When preparing for a plastic surgery procedure, it's just as important to research your aftercare as it is to select the best plastic surgeon. You want to know how to properly take care of the investment you just made in your body. When diligently followed, your aftercare plan is what will get you looking and feeling better - faster. At Mend, we are goal oriented - your goals are our goals.
After surgery, you may be quite swollen for the first few weeks. This is known as the inflammatory stage of healing
Your tissues are infiltrated with transudate including leaked lymphatic fluid, water, protein, and cellular waste, as well as any retained tumescent fluid. This is the body's normal response to the surgery. The inflammatory phase of healing is actually necessary for healing!
However, all of that excess fluid can make you feel uncomfortable. There may also be bruising at the surgically treated areas. You will feel tight and stiff. The MLD during this time will to help you feel more comfortable by relieving pain, bruising and swelling. It will also expedite the healing process by facilitating improved wound oxygenation and nourishment and the removal of metabolic waste.
After your first couple of massages, you will feel relieved and you will notice that you are urinating more than normal. Plan on having 1-3 MLD sessions your first few weeks post op for optimal relief.
After the "watery" edema begins to subside, some clients find that they feel firmness or bumps in the surgically treated areas. This corresponds to the "proliferation stage" of healing. Your body is now working hard to reapir the surgically treated areas. This an important point to continue receiving lymphatic drainage as it will facilitate your body's healing in a smoother and more uniform way.
The next step is called the remodeling stage of healing. It is important to continue with your massages through this time to ensure that the scar tissue does not thicken or arrange itsself in a haphazard manner.
Ensuring a Speedy Recovery
Ensuring a Speedy Recovery
There is no shortage of information and opinions on the internet. It's easy to spend hours on YouTube and social media deep diving into "tips" and stories about how people recovered from their surgery. I caution against this for a number of reasons, the first one being that the vast majority of these videos are posted by folks without any training in medicine, massage therapy, or the lymphatic system.
When having your pre op surgery consultation, inquire about the surgeon's aftercare protocol. Then, you need to factor that into your surgery budget and plan to follow it. Make sure that your recovery plan is specific to your body and healthcare needs. What's right for someone else might not be appropriate for you. There are many health related factors that can impact your recovery.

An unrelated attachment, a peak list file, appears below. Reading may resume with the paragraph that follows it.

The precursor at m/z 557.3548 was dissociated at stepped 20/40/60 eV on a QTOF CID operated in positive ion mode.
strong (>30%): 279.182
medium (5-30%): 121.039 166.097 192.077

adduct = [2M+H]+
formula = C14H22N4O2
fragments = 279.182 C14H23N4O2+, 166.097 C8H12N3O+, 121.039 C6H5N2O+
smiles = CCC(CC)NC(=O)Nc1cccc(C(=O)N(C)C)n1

If your aftercare plan calls for manual lymphatic drainage, be sure to seek treatment with a properly trained certified lymphedema therapist (CLT) or certified manual lymphatic drainage therapist (CMLDT) and know the difference between the two. A CLT has received medical level education with a mandatory minimum of 135 hours of training in the anatomy and physiology of the lymphatic system. Approximately 35 hours of the theoretical coursework is online; 100 hours of the training is required to be live and hands on in the classroom. CLTs are trained to treat patients with lymphedema.
A CMLDT receives approximately 40 hours of training. This training may or may not be offered online in combination with live instruction. Since there is no set standard for CMLDT training, it depends on the school the therapist attends. Those who complete this course are not trained to treat patients with lymphedema.
It is important to interview the person you're seeking your aftercare with. Ask your post op massage therapist 1. if they are a licensed massage therapist 2. if they are a CLT or CMLDT and 3. if they received their instruction online or in person. If the therapist is not licensed, do not hire them. If you wouldn't hire an unlicensed doctor to perform your surgery, why would you hire an unlicensed massage therapist to perform your post op massages? If they have received their "certificate" via online instruction only, do not hire them. They are not sufficiently trained to treat post surgical clients. The risk of developing complications after any type of surgical procedure is very real. You absolutely do not want someone manipulating your body if they are not properly trained and well seasoned in their discipline.